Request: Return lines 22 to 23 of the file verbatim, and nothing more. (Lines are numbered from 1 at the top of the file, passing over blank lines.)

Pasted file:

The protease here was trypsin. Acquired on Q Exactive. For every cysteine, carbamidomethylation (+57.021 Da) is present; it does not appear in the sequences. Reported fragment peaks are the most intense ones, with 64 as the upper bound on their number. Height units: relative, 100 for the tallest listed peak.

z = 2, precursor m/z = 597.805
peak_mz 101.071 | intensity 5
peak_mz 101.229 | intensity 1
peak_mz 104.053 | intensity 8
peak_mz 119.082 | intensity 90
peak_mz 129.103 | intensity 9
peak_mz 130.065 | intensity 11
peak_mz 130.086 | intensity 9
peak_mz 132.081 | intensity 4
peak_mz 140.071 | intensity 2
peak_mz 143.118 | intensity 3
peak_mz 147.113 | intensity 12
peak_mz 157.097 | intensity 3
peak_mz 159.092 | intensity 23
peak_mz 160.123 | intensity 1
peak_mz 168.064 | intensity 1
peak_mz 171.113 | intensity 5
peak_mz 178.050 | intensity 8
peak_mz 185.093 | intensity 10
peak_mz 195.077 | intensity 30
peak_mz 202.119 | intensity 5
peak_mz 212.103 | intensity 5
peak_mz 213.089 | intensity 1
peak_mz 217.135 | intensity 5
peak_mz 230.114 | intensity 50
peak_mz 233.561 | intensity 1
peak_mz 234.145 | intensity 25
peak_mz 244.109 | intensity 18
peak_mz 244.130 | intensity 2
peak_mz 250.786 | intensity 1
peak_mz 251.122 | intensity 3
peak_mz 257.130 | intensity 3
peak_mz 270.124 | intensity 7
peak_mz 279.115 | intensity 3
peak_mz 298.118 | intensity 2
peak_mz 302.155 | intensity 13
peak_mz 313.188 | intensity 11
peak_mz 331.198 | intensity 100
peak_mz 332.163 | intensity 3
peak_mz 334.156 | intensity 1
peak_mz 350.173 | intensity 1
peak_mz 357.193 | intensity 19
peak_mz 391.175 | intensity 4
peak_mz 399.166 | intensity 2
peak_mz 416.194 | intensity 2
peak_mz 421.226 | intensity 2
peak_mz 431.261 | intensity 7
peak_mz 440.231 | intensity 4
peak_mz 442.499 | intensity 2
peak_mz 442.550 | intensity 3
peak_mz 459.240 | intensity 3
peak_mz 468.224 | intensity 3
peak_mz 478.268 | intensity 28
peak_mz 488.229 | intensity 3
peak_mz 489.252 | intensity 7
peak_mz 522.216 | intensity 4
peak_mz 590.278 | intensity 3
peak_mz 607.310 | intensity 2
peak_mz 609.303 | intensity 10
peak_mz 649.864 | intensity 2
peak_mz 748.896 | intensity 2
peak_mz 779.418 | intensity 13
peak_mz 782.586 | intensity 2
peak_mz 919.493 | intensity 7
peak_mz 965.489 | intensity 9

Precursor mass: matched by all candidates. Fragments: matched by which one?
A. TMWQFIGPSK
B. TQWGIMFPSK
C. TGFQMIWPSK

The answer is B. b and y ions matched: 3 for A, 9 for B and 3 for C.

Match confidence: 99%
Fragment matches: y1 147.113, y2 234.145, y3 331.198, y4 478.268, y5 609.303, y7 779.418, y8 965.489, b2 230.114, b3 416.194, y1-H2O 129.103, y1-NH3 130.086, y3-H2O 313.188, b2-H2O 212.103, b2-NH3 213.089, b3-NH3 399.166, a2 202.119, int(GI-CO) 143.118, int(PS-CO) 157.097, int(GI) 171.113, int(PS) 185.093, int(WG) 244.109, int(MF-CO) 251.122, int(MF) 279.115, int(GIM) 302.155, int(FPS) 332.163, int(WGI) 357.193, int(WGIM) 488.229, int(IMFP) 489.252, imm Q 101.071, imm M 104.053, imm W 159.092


peak_mz 202.119 | intensity 5
peak_mz 212.103 | intensity 5